By Angela Yang
“You can feel it like a painting or a sculpture… It’s hard to measure. It’s beyond words.” This is how “Sifu” Kenneth Chung describes wing-chun, a Chinese martial art brought into the public view by the film “Ip Man.” Ip Man was the legendary Hong Kong pioneer of wing-chun and the master of Bruce Lee. Chung was the student of a former trainee of Ip Man.
Chung is currently the grandmaster of the University’s wing-chun club, which, along with 10 other martial arts organizations, comprise the Stanford Martial Arts Program. Some of these clubs practice more common martial arts — taekwondo, wushu, judo and more. Others train in lesser-known martial arts like wing-chun and capoeira, an Afro-Brazilian sport that combines music and dance with fighting.
The world of martial arts is diverse, but, thanks to its portrayal in popular media, all of its variety often falls under the umbrella of “fighting.” In movies, we see the tropes of unarmed masters overpowering armed villains, underdogs taking revenge on bullies and epic leaps and flips between rooftops. However, these martial arts are far more than just physical manifestations of speed and power. They are laden with history, much like other forms of art.
Chung emphasized that this is a concept he overlooked when he started wing-chun in his teenage years. “I did not know what I was getting into. As teenagers, we tried to play around. We tried to be powerful. It was only after three or four years that I found out that the fastness and the power couldn’t satisfy me [as I searched] for the essence of wing-chun,” Chung noted. That essence, he surmised, lay in the philosophy behind wing-chun. The martial art was actually invented by a woman who, when faced with larger male opponents, could not simply overpower her antagonists. “Wing-chun is about sensitivity,” said Chung, and that, according to him, is part of what gives it depth and artistry.
A closer look into the history of wing-chun reveals that it, like any art, reflects its environment. Wing-chun grew rapidly in a mid-20th-century Hong Kong, which, according to Chung, was a crowded, closed place. He reminisces, “There was not much space in between people. You had this closeness, and wing-chun happens to be that you cannot work until you can touch hands… Environment plays a major part [in] all art. You cannot take art away from people.”
In this sense, a striking similarity exists between wing-chun and capoeira, a martial art developed by African slaves in Brazil. In form, the two arts are vastly different. Wing-chun revolves around set positions, simple movements and closeness to the opponent, and capoeira is much more free and interpretive, often with more than an arm’s distance between opponents. In comparison to other martial arts, “in capoeira I found more openness and more complex moves,” said Fahim Barmaki, a member of Stanford Capoeira. Megha Makam, an instructor at Stanford Capoeira, notes, “You have to practice capoeira, or dance it, or engage in it with a community… Capoeira is a game, and they call it a game for a reason. You have two people playing with each other, and they’re making a conversation with their bodies,” she said.
Yet, like wing-chun, capoeira has also been molded by the hands of those who have passed it down. Because slave-owners viewed slaves’ martial practices with wariness, its creators fit it to various folkloric songs, disguising it as a dance and spreading it among the communities of enslaved and emancipated Africans. Until the 20th century, it remained outlawed in Brazil, without the advantage of a formally recognized system of teachings. This perhaps contributed to the freeness of the art form. Makam mentioned, “[The master] takes a lot of creative license in the way he teaches and in the way he expresses the art form… As students, we can learn the foundations from our teachers, but the way we apply it … that’s totally open.”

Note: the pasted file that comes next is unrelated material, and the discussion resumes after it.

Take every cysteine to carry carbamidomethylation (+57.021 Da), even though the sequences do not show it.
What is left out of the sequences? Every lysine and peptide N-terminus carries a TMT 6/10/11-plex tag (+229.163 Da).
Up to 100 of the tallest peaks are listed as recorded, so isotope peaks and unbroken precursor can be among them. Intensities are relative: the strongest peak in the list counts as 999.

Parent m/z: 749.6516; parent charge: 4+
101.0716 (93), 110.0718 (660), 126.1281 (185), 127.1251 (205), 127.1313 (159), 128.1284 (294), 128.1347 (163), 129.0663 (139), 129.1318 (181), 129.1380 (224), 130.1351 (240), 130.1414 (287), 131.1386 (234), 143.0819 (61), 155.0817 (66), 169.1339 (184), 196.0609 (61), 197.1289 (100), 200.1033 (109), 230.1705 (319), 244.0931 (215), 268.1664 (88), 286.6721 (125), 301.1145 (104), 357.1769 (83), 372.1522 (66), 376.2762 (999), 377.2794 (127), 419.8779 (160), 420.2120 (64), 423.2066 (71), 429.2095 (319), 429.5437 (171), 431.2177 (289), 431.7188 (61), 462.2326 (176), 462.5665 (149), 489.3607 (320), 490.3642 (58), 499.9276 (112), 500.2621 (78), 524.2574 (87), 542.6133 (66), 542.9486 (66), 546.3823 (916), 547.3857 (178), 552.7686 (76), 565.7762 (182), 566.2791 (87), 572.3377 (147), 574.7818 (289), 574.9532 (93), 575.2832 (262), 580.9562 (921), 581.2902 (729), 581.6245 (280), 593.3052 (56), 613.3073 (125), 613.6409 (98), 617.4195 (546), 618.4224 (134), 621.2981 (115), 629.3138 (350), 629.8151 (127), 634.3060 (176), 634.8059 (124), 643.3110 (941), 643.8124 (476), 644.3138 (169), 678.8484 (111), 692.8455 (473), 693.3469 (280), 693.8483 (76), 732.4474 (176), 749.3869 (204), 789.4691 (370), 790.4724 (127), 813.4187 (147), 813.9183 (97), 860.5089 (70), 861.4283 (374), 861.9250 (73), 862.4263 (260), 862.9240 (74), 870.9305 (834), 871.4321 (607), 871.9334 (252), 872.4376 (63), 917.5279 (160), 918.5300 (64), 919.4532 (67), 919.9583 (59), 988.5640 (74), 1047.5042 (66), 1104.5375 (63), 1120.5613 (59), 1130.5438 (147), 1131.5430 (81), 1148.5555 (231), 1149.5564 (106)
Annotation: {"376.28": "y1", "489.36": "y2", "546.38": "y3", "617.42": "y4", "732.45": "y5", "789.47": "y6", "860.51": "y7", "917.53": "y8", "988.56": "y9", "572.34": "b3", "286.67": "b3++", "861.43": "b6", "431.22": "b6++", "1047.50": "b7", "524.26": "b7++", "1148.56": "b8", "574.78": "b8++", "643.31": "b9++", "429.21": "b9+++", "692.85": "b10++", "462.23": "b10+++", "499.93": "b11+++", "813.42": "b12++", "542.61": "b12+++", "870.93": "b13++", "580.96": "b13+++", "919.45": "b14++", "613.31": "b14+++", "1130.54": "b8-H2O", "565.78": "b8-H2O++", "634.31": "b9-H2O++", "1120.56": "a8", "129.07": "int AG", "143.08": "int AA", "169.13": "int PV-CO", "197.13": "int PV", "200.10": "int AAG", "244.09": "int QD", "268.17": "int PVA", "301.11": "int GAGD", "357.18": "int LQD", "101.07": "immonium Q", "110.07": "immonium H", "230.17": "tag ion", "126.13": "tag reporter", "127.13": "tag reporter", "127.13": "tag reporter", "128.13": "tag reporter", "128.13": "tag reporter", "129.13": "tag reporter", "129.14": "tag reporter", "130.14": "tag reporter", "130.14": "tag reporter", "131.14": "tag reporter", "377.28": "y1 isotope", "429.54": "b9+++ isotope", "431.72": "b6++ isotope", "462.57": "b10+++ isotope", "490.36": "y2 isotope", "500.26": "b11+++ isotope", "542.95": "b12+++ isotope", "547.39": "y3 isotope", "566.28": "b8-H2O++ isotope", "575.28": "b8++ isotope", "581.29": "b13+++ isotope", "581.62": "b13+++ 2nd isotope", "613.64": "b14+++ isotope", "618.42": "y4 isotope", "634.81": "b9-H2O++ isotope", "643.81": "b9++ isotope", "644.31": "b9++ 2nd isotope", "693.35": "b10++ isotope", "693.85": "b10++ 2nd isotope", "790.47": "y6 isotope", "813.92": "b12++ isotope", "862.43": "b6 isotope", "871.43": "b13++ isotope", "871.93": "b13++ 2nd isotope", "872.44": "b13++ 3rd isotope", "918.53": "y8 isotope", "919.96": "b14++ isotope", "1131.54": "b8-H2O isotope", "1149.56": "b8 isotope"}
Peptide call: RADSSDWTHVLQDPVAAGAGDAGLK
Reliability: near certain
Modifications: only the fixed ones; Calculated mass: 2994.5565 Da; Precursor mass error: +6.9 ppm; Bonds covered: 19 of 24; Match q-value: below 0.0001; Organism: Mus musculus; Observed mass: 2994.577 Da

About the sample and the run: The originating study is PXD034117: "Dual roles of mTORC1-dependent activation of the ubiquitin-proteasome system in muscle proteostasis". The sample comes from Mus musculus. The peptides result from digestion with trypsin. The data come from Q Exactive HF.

Many practitioners of capoeira were in fact initially drawn to the art because of the beauty they found in its freeness. Two of Megha’s students, in fact, first fell in love with capoeira through a video game. “I used to play a video game called Tekken … and one of [the characters] is named after a Brazilian capoeirista, and the moves that he performed were beautiful and so dynamic… His style was really, really different. He would come from anywhere, use his hands on the ground and use different flips,” said Barmaki. His fellow practitioner, Mike Starr, notes the wide variation of the style of each player: “Some people like to play high, some people like to play low, some people like to fake a lot.”
This blurring of strict rules and boundaries is not a contradiction but rather a furthering of art in Makam’s eyes. “It’s not dancing, and it’s not martial. It is both,” she says.
As she begins to practice with one of her students, the truth of her words becomes evident. The partners spin and dodge and flip with grace and fluidity. They go through the same sequence again and again until they move in perfect rhythm and form, shaping and cleaving the air with their motions, creating an unspoken dialogue.
In this practice, it is clear that they are doing more than kicking and punching. They are demonstrating exactly how subtle, how delicate, how sensitive the martial arts are and how transient yet undeniable their creative expressions. They are, undoubtedly, artists, existing far beyond the cliches presented in the media, interwoven with hundreds of years of history.
Contact Angela Yang at ayang22 ‘at’ stanford.edu.